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11.9. Textual Use Case Modeling

To successfully apply use case diagrams in use case modeling, we ought to be aware of various guidelines, and lessons learned from applying this technique.

11.9.1. Modeling Actors
When modeling actors, we ought to be aware of the following guidelines:
  • Actors should be named using noun phrases.
  • Actors should be described; indicating what interests an actor has in interacting with the system. For example, the project manager is responsible for ensuring the success of projects, and the project database is responsible for housing project management data.
  • Actors define the scope of a system and identify those elements that reside at the periphery of the system and those elements on which the system depends. For example, these use case diagrams indicate that the project management system depends on a project database to provide functionality to a project manager, both residing on the periphery of the system. Furthermore, other guidelines may be applied in addition to those above

11.9.2. Modeling Use Cases
When modeling use cases, we ought to be aware of the following guidelines:
  • Use cases should be named using verb-noun phrases.
  • Use cases should be described, indicating how they are started and end, any conditions that must be satisfied before the use case starts (pre-conditions), any conditions that must be satisfied when the use case ends (post-conditions), the sequence of exchanged messages and performed actions, the data exchanged, and any non-functional characteristics (reliability, performance, supportability, etc. constraints). This description may be captured using text and other UML diagrams.
  • Use cases define the scope of a system and define the functionality provided by the system and those elements on which the system depends in order to provide the functionality. For example, these use case diagrams indicate that the project management system will provide functionality to manage projects to a project manager, and this functionality is implemented using the project database.
  • Use cases should facilitate actors in reaching their goals. Use cases are system functionality or responsibilities (requirements) that actors use in order to reach or satisfy their goals. Use cases are not simply actor goals.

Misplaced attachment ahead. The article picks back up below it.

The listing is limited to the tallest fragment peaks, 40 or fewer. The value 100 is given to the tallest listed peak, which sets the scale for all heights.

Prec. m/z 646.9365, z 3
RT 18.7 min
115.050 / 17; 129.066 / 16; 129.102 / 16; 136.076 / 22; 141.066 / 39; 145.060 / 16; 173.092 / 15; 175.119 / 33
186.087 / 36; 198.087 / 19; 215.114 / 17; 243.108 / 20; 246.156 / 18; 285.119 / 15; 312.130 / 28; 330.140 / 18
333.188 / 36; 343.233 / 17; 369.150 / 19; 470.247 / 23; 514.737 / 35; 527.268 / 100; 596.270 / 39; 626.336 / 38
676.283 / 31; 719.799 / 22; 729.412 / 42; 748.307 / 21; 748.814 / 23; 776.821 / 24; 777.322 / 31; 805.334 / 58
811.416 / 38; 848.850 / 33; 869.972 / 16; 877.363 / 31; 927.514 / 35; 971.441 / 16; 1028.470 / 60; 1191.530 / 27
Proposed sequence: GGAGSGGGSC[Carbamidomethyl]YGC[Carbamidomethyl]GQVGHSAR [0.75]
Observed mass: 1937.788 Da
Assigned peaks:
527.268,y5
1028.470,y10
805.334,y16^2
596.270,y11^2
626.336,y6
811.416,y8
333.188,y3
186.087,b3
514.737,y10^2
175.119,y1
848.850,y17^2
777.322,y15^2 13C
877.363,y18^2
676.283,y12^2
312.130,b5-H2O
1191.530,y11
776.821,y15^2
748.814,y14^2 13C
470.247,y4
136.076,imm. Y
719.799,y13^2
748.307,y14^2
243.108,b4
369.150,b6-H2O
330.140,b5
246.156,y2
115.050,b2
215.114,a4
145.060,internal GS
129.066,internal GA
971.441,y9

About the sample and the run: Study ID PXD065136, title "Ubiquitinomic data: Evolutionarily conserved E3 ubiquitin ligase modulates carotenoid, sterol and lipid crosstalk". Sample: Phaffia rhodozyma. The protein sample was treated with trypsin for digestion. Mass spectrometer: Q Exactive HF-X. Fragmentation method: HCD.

• Use cases should facilitate the architecture of a system. Use cases may be organized and partitioned using includes, extends, and generalization relationships to identify, extract, and manage common, optional, and similar functionality. The organization of a set of use cases is not simply the architecture of the system. However, the architecture of a system is based upon the various technology, infrastructure, etc. considerations relevant to satisfying the use cases. For example, the project management system must interface with an e-mail system and a web-site host, thus appropriate subsystem elements must exist within our architecture to facilitate these interfaces.
  • Use cases provide flexibility and power throughout the life-cycle process. They provide the freedom to work with a use case as a whole or any subset of a use case via scenarios. The use of includes, extends, and generalization relationships to identify, extract, and manage common, optional, and similar functionality provides further flexibility in working with use cases.
  • Furthermore, use cases may be used to model interactions between actors and systems, subsystems, and classes at various levels of abstraction. This flexibly and power is propagated to every application of use cases. For example, if time, resources, or funding are not sufficient to implement a whole use case, various scenarios may be selected for implementation based upon these factors.
  • Use cases may be used as the basis for planning. Time and resource estimates may be associated with use cases. If estimates for a use case cannot be derived, estimates for each scenario of a use case may be derived and used to potentially estimate the overall time and resource estimates for the use case as a whole. This helps ensure that planning is done with the objective of satisfying the requirements.